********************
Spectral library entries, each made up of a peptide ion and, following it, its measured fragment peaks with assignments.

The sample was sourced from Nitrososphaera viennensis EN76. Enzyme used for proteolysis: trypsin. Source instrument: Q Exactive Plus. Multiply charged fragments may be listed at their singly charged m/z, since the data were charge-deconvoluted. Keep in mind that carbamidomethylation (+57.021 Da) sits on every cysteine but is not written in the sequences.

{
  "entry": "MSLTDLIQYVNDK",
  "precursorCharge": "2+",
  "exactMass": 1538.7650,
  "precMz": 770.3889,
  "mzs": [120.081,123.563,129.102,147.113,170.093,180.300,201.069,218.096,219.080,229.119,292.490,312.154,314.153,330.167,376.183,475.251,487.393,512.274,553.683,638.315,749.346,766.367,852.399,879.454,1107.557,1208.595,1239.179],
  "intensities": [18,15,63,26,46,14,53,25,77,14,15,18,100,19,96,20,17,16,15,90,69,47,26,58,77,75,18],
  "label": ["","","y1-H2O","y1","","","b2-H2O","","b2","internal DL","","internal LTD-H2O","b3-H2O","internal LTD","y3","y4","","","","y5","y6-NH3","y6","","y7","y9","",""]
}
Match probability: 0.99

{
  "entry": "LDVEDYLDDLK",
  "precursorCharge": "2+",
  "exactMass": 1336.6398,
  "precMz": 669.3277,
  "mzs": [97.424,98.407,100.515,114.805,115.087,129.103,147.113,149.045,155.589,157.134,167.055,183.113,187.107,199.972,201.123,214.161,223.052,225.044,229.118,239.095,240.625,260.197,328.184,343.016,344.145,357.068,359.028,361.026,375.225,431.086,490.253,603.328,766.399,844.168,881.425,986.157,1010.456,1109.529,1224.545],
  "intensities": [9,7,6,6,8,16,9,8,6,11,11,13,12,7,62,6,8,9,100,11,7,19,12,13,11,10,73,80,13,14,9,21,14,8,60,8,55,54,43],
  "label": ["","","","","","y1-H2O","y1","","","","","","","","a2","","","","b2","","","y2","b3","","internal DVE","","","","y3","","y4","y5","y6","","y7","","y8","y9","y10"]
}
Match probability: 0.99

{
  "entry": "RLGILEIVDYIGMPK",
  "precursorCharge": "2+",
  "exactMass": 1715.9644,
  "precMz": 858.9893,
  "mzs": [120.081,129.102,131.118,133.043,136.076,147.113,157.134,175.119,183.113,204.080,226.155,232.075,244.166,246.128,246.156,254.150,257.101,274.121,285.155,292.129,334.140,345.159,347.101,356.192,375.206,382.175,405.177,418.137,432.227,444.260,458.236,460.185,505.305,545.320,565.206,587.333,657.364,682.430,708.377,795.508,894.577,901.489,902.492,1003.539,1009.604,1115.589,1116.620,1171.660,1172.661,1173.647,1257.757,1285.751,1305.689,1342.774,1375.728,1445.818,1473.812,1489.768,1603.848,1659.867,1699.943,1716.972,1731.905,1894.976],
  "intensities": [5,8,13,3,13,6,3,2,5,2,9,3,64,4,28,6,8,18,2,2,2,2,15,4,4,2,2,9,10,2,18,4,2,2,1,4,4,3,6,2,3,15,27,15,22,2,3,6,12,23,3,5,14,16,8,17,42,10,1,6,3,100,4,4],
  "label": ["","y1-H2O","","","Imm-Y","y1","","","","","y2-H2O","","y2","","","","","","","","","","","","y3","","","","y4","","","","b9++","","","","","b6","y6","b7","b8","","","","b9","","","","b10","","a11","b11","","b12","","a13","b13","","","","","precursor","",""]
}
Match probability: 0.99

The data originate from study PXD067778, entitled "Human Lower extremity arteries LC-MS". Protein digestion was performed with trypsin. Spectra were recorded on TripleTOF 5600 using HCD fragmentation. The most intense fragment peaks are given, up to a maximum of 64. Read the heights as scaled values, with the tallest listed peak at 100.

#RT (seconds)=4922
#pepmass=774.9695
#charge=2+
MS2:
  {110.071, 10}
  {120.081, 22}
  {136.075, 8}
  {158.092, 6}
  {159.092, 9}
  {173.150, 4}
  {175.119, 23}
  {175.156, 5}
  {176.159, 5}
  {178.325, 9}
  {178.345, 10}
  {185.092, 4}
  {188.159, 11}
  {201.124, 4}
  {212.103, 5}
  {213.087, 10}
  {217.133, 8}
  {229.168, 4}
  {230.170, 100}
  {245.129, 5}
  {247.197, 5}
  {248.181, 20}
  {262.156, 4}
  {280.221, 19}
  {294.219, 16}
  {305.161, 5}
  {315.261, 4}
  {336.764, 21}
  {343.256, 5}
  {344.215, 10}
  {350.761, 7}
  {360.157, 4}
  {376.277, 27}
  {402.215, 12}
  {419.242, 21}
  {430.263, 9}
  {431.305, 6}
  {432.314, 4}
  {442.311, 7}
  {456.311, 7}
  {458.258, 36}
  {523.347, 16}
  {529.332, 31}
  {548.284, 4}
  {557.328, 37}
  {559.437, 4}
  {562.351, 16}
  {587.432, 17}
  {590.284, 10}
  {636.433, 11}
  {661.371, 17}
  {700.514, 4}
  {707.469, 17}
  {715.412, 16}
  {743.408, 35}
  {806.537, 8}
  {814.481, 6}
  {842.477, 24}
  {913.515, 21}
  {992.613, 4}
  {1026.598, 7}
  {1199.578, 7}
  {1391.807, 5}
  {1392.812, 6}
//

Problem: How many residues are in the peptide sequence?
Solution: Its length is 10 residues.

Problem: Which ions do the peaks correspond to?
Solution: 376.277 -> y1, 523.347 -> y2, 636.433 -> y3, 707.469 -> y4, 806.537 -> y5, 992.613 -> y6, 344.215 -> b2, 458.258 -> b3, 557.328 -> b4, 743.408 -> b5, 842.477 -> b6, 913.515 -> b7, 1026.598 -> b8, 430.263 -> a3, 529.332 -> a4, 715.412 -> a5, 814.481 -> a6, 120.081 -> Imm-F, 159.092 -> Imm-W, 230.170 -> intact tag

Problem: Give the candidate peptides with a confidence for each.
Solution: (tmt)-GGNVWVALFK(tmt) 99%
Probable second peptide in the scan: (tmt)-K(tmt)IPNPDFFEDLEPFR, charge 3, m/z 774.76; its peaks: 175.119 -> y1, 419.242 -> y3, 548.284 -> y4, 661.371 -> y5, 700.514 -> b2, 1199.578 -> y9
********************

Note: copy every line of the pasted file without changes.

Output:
Spectral library entries, each made up of a peptide ion and, following it, its measured fragment peaks with assignments.

The sample was sourced from Nitrososphaera viennensis EN76. Enzyme used for proteolysis: trypsin. Source instrument: Q Exactive Plus. Multiply charged fragments may be listed at their singly charged m/z, since the data were charge-deconvoluted. Keep in mind that carbamidomethylation (+57.021 Da) sits on every cysteine but is not written in the sequences.

{
  "entry": "MSLTDLIQYVNDK",
  "precursorCharge": "2+",
  "exactMass": 1538.7650,
  "precMz": 770.3889,
  "mzs": [120.081,123.563,129.102,147.113,170.093,180.300,201.069,218.096,219.080,229.119,292.490,312.154,314.153,330.167,376.183,475.251,487.393,512.274,553.683,638.315,749.346,766.367,852.399,879.454,1107.557,1208.595,1239.179],
  "intensities": [18,15,63,26,46,14,53,25,77,14,15,18,100,19,96,20,17,16,15,90,69,47,26,58,77,75,18],
  "label": ["","","y1-H2O","y1","","","b2-H2O","","b2","internal DL","","internal LTD-H2O","b3-H2O","internal LTD","y3","y4","","","","y5","y6-NH3","y6","","y7","y9","",""]
}
Match probability: 0.99

{
  "entry": "LDVEDYLDDLK",
  "precursorCharge": "2+",
  "exactMass": 1336.6398,
  "precMz": 669.3277,
  "mzs": [97.424,98.407,100.515,114.805,115.087,129.103,147.113,149.045,155.589,157.134,167.055,183.113,187.107,199.972,201.123,214.161,223.052,225.044,229.118,239.095,240.625,260.197,328.184,343.016,344.145,357.068,359.028,361.026,375.225,431.086,490.253,603.328,766.399,844.168,881.425,986.157,1010.456,1109.529,1224.545],
  "intensities": [9,7,6,6,8,16,9,8,6,11,11,13,12,7,62,6,8,9,100,11,7,19,12,13,11,10,73,80,13,14,9,21,14,8,60,8,55,54,43],
  "label": ["","","","","","y1-H2O","y1","","","","","","","","a2","","","","b2","","","y2","b3","","internal DVE","","","","y3","","y4","y5","y6","","y7","","y8","y9","y10"]
}
Match probability: 0.99

{
  "entry": "RLGILEIVDYIGMPK",
  "precursorCharge": "2+",
  "exactMass": 1715.9644,
  "precMz": 858.9893,
  "mzs": [120.081,129.102,131.118,133.043,136.076,147.113,157.134,175.119,183.113,204.080,226.155,232.075,244.166,246.128,246.156,254.150,257.101,274.121,285.155,292.129,334.140,345.159,347.101,356.192,375.206,382.175,405.177,418.137,432.227,444.260,458.236,460.185,505.305,545.320,565.206,587.333,657.364,682.430,708.377,795.508,894.577,901.489,902.492,1003.539,1009.604,1115.589,1116.620,1171.660,1172.661,1173.647,1257.757,1285.751,1305.689,1342.774,1375.728,1445.818,1473.812,1489.768,1603.848,1659.867,1699.943,1716.972,1731.905,1894.976],
  "intensities": [5,8,13,3,13,6,3,2,5,2,9,3,64,4,28,6,8,18,2,2,2,2,15,4,4,2,2,9,10,2,18,4,2,2,1,4,4,3,6,2,3,15,27,15,22,2,3,6,12,23,3,5,14,16,8,17,42,10,1,6,3,100,4,4],
  "label": ["","y1-H2O","","","Imm-Y","y1","","","","","y2-H2O","","y2","","","","","","","","","","","","y3","","","","y4","","","","b9++","","","","","b6","y6","b7","b8","","","","b9","","","","b10","","a11","b11","","b12","","a13","b13","","","","","precursor","",""]
}
Match probability: 0.99

The data originate from study PXD067778, entitled "Human Lower extremity arteries LC-MS". Protein digestion was performed with trypsin. Spectra were recorded on TripleTOF 5600 using HCD fragmentation. The most intense fragment peaks are given, up to a maximum of 64. Read the heights as scaled values, with the tallest listed peak at 100.

#RT (seconds)=4922
#pepmass=774.9695
#charge=2+
MS2:
  {110.071, 10}
  {120.081, 22}
  {136.075, 8}
  {158.092, 6}
  {159.092, 9}
  {173.150, 4}
  {175.119, 23}
  {175.156, 5}
  {176.159, 5}
  {178.325, 9}
  {178.345, 10}
  {185.092, 4}
  {188.159, 11}
  {201.124, 4}
  {212.103, 5}
  {213.087, 10}
  {217.133, 8}
  {229.168, 4}
  {230.170, 100}
  {245.129, 5}
  {247.197, 5}
  {248.181, 20}
  {262.156, 4}
  {280.221, 19}
  {294.219, 16}
  {305.161, 5}
  {315.261, 4}
  {336.764, 21}
  {343.256, 5}
  {344.215, 10}
  {350.761, 7}
  {360.157, 4}
  {376.277, 27}
  {402.215, 12}
  {419.242, 21}
  {430.263, 9}
  {431.305, 6}
  {432.314, 4}
  {442.311, 7}
  {456.311, 7}
  {458.258, 36}
  {523.347, 16}
  {529.332, 31}
  {548.284, 4}
  {557.328, 37}
  {559.437, 4}
  {562.351, 16}
  {587.432, 17}
  {590.284, 10}
  {636.433, 11}
  {661.371, 17}
  {700.514, 4}
  {707.469, 17}
  {715.412, 16}
  {743.408, 35}
  {806.537, 8}
  {814.481, 6}
  {842.477, 24}
  {913.515, 21}
  {992.613, 4}
  {1026.598, 7}
  {1199.578, 7}
  {1391.807, 5}
  {1392.812, 6}
//

Problem: How many residues are in the peptide sequence?
Solution: Its length is 10 residues.

Problem: Which ions do the peaks correspond to?
Solution: 376.277 -> y1, 523.347 -> y2, 636.433 -> y3, 707.469 -> y4, 806.537 -> y5, 992.613 -> y6, 344.215 -> b2, 458.258 -> b3, 557.328 -> b4, 743.408 -> b5, 842.477 -> b6, 913.515 -> b7, 1026.598 -> b8, 430.263 -> a3, 529.332 -> a4, 715.412 -> a5, 814.481 -> a6, 120.081 -> Imm-F, 159.092 -> Imm-W, 230.170 -> intact tag

Problem: Give the candidate peptides with a confidence for each.
Solution: (tmt)-GGNVWVALFK(tmt) 99%
Probable second peptide in the scan: (tmt)-K(tmt)IPNPDFFEDLEPFR, charge 3, m/z 774.76; its peaks: 175.119 -> y1, 419.242 -> y3, 548.284 -> y4, 661.371 -> y5, 700.514 -> b2, 1199.578 -> y9